... her head on her breast, she cried, "He is alive, and only dead to me. He is alive, and did not write me!" For a moment she stood in this position, silent and depressed; then drawing herself up erect, her eyes sparkling with passionate warmth, she said: "Sir, I crave your pardon for a poor stranger, who hardly knows what she is doing or saying. I am not acquainted with you, or even your name, but there is something in your noble, calm countenance which ...
— The Merchant of Berlin - An Historical Novel • L. Muhlbach

... as she was ever likely to be on earth, she was anxious to have as much labor as she could bear. She would not allow her mother to spare her any thing. Hard work—bodily fatigue—she seemed to crave. She was glad when she was stunned by exhaustion into a dull insensibility of feeling. She was almost fierce when her mother, in those first months of convalescence, performed the household tasks which had formerly been hers; but she shrank from ...
— Harper's New Monthly Magazine, Vol. 2, No. 8, January, 1851 • Various

... employed as a lay-figure in sketching in those features of prehistoric life of which we are totally in ignorance. It is peculiarly useful to the student of Roman religion because he stands on the borderland and looking backwards sees just enough dark shapes looming up behind him to crave more light. For in many phases of early Roman religion there are present characteristics which go back to old manners of thought, and these manners of thought are not peculiar to the Romans but are found in ...
— The Religion of Numa - And Other Essays on the Religion of Ancient Rome • Jesse Benedict Carter

... knee, but Edward took his hand, and bowing his own bared head said, "It is we who should crave a blessing from you, holy Father, last defender of the ...
— The Prince and the Page • Charlotte M. Yonge

... his clenched hands and heaving breast showed that the spirit of Margaret of Anjou lived again in her child; but pulling himself up short with a laugh, the little prince added with a deferential bow, resuming his character of subject, "But I crave your pardon, sweet prince, if I lose control of myself in the thought of your wrongs. Lead on, noble lord, and I follow. Let us seek safety in the dim aisles of yon giant wood. Surely there is some ford or bridge nigh at hand which will give us safe ...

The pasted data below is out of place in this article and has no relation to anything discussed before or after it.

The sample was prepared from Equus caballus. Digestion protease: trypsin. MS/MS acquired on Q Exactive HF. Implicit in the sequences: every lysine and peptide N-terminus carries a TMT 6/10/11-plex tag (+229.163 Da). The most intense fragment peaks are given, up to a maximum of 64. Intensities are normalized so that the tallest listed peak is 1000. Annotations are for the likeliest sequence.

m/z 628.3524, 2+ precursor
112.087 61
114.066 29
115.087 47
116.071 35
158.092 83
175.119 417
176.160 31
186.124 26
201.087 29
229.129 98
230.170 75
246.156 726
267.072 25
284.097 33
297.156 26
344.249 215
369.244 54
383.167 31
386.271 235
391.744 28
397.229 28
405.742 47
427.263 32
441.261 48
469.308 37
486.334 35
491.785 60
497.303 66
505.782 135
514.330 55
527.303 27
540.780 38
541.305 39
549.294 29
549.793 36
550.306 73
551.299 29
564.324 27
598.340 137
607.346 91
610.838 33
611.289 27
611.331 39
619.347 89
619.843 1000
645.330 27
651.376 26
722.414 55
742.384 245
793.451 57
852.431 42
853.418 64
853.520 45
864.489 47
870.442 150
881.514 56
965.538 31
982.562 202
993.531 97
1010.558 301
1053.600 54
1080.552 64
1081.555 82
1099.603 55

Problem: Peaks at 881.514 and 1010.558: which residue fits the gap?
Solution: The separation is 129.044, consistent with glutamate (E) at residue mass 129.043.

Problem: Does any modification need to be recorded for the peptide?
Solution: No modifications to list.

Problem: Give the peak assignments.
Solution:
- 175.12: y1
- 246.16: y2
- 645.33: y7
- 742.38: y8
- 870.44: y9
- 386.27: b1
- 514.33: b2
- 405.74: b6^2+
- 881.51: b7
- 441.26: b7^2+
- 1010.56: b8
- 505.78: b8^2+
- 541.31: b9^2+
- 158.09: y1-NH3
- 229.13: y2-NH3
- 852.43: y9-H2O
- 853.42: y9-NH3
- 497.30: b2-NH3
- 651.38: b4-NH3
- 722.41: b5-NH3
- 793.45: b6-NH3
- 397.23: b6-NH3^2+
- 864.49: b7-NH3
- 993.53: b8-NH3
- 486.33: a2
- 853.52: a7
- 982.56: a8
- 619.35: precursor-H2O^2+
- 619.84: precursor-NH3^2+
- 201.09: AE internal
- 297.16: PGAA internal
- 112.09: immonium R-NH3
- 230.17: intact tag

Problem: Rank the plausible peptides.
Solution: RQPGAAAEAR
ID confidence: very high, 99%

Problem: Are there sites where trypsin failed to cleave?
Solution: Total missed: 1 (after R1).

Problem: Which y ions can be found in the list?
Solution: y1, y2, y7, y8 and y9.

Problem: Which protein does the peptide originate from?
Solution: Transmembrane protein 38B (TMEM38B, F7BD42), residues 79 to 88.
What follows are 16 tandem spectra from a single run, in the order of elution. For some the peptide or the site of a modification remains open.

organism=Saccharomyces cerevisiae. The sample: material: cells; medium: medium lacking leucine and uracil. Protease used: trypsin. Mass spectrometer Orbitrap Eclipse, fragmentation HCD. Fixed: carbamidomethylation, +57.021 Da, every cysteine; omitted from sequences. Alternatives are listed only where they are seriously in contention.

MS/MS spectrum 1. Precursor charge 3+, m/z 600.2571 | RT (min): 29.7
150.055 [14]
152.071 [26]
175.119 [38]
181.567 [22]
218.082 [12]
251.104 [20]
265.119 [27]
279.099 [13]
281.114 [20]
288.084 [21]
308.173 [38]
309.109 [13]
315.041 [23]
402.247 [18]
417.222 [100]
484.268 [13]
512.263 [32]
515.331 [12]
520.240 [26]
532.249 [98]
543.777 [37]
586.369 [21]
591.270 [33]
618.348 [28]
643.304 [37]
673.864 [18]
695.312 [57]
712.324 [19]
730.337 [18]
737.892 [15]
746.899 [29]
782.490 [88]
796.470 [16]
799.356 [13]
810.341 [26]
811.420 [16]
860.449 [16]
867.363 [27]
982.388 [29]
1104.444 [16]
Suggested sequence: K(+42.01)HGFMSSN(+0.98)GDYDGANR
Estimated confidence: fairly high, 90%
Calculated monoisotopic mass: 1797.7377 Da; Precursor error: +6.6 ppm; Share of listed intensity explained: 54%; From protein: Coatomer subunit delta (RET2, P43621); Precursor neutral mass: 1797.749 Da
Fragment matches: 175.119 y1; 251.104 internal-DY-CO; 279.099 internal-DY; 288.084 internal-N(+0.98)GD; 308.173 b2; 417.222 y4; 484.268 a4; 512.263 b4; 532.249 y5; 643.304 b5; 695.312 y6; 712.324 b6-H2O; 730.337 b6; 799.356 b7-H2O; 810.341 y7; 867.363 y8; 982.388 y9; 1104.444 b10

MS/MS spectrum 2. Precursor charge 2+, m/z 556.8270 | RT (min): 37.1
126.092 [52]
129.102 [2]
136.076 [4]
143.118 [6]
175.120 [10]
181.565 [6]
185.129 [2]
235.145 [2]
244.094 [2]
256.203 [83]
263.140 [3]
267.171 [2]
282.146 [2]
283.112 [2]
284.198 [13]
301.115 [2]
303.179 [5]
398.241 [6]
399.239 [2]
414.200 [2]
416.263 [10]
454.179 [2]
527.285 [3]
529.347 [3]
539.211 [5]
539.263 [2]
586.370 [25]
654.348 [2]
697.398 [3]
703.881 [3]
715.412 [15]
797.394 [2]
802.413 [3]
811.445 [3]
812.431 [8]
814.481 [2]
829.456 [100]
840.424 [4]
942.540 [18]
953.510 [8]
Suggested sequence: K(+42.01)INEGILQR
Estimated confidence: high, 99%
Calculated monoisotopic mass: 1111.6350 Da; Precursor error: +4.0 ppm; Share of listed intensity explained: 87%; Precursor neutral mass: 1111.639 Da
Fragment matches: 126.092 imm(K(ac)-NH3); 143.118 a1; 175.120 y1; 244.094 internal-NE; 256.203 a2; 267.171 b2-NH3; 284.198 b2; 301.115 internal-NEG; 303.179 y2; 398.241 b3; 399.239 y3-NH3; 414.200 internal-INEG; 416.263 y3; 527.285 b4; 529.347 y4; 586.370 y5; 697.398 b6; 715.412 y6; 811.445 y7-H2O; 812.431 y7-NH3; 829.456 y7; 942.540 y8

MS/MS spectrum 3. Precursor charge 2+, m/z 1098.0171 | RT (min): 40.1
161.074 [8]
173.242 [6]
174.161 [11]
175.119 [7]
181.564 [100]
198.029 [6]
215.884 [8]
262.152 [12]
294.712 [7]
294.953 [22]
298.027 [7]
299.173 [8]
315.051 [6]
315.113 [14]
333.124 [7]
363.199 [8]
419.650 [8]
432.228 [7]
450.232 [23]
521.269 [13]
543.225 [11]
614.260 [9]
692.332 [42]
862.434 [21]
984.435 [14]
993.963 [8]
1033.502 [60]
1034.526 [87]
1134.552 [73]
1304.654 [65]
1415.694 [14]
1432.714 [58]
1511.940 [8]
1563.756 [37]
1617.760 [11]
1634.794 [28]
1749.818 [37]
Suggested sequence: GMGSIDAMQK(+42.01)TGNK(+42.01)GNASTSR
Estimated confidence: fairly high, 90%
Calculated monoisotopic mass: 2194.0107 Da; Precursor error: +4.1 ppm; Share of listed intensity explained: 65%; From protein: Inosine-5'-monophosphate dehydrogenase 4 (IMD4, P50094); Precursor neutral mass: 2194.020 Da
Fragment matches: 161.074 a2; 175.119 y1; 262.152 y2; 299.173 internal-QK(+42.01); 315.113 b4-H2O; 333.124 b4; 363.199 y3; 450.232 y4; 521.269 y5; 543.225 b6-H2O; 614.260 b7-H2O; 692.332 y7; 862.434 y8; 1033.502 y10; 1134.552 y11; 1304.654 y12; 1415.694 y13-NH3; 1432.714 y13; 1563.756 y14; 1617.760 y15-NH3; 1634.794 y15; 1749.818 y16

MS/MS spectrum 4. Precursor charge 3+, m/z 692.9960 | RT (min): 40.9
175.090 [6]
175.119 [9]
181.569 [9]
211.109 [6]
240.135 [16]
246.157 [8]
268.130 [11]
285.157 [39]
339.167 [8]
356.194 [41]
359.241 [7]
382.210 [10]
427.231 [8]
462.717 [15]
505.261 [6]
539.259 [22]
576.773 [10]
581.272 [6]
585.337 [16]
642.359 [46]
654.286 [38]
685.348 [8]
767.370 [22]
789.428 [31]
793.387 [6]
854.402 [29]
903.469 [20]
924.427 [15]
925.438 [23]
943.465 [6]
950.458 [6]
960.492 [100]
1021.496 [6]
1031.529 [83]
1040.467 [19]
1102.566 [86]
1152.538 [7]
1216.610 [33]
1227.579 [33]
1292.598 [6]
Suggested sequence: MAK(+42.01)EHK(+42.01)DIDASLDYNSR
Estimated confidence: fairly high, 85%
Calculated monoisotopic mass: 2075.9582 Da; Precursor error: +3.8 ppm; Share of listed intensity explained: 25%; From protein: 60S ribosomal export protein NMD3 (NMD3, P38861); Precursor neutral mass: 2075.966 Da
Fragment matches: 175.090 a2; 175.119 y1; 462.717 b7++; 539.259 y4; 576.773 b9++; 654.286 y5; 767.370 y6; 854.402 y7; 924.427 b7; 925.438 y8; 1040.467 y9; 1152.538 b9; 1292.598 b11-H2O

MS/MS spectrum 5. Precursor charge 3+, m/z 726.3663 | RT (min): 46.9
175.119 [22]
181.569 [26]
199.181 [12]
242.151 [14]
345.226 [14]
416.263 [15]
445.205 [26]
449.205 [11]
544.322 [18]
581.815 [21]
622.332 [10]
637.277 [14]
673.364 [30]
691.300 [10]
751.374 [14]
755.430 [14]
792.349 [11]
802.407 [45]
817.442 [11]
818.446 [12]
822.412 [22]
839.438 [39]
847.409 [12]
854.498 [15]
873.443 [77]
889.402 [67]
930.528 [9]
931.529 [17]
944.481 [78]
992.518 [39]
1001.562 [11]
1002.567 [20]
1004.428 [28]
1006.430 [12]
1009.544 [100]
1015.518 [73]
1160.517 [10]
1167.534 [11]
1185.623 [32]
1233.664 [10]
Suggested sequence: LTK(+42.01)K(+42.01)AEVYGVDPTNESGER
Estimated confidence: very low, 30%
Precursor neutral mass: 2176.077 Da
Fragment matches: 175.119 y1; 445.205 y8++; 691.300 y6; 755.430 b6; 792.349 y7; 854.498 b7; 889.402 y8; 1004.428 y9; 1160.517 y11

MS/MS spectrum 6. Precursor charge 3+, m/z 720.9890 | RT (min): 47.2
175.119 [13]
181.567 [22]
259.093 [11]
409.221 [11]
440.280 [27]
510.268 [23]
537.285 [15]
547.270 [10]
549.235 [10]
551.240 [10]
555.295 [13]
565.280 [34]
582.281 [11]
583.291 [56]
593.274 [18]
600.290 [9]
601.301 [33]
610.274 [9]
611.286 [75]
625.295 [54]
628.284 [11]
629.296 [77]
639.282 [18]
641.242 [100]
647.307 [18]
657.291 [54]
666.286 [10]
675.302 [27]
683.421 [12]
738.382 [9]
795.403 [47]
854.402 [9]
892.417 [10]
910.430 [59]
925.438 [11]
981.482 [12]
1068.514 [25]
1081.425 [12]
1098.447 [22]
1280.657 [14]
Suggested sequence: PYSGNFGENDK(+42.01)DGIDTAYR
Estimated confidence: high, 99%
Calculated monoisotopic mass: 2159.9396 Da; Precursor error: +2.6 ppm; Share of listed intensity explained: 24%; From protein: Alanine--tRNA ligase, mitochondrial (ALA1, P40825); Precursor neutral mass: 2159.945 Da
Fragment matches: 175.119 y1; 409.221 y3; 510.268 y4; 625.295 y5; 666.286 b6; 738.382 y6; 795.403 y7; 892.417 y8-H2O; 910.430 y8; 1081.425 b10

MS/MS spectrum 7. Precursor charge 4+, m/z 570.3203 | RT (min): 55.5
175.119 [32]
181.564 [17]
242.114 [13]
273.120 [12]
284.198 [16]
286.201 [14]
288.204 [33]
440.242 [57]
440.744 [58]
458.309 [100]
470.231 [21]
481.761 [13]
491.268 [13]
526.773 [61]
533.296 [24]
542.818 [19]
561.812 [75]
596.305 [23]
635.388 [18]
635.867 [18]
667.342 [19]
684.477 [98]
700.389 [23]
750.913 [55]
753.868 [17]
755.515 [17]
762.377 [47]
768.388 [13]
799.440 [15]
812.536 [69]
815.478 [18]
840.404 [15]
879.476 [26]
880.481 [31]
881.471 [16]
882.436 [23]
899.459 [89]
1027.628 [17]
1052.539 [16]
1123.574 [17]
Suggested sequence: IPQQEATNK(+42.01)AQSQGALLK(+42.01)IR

— In the Wars of the Roses - A Story for the Young • Evelyn Everett-Green

... words, is the person in our mind the President? or any other person? (In view of the repeated declarations of the President that he will never consent to become an Emperor, this suggestion on my part is a gross insult to his character, but I crave to excuse myself as this is only mere speculation and supposition.) What shall we do with the President if we find another man? The President, having so long borne the burdens of the State, will certainly be only too willing to vacate his post to live in ...
— The Fight For The Republic in China • Bertram Lenox Putnam Weale

... you," said he, as he leaned back in his chair, with his feet carefully disposed on the railing so that they would not injure Miss Maria's Madeira-vine, "I tell you, sir, that there are two things I crave with all my power of craving—two goals I fain would reach, two diadems I would wear upon my brow. One of these is to kill an eagle—or some large bird—with a shaft from my good bow. I would then have it stuffed and mounted, with the very ...
— The Magic Egg and Other Stories • Frank Stockton

... Vanity adorn the marble tomb 'With trophies, rhymes, and scutcheons of renown, 'In the deep dungeon of some Gothic dome, 'Where night and desolation ever frown. 'Mine be the breezy hill that skirts the down; 'Where a green grassy turf is all I crave, 'With here and there a violet bestrown, 'Fast by a brook, or fountain's murmuring wave; 'And many an evening sun shine sweetly ...
— The Minstrel; or the Progress of Genius - with some other poems • James Beattie

... Baba:—'Slave! Bring the two slaves!' she said in a low tone, But one which Baba did not like to brave, And yet he shudder'd, and seem'd rather prone To prove reluctant, and begg'd leave to crave (Though he well knew the meaning) to be shown What slaves her highness wish'd to indicate, For fear of any error, ...
— Don Juan • Lord Byron

... little choice, sir," he made answer, "and so I must agree. If you accomplish what you promise, I own that you will have made amends, and I shall crave your pardon for my yesternight's want of faith. I ...
— The Tavern Knight • Rafael Sabatini

... solely against those long, torpid hours compulsorily given to labour which will lead to nothing of novelty, and serves only to teach what can be got readily in other ways. There are a few whose souls crave such employment. By all means let them ...
— Cambridge Essays on Education • Various

... when having him in my hand will not compensate for the absence of any amount of public popularity. While I can sit obliviously curled up in an armchair, and read what he says till my eyes are full of delicious, quiet tears, and my heart of blessed, good, quiet thoughts and feelings, I shall not crave that which falls so far short of any real enjoyment, and hitherto certainly seems to me as remote as possible from any ...
— Records of a Girlhood • Frances Anne Kemble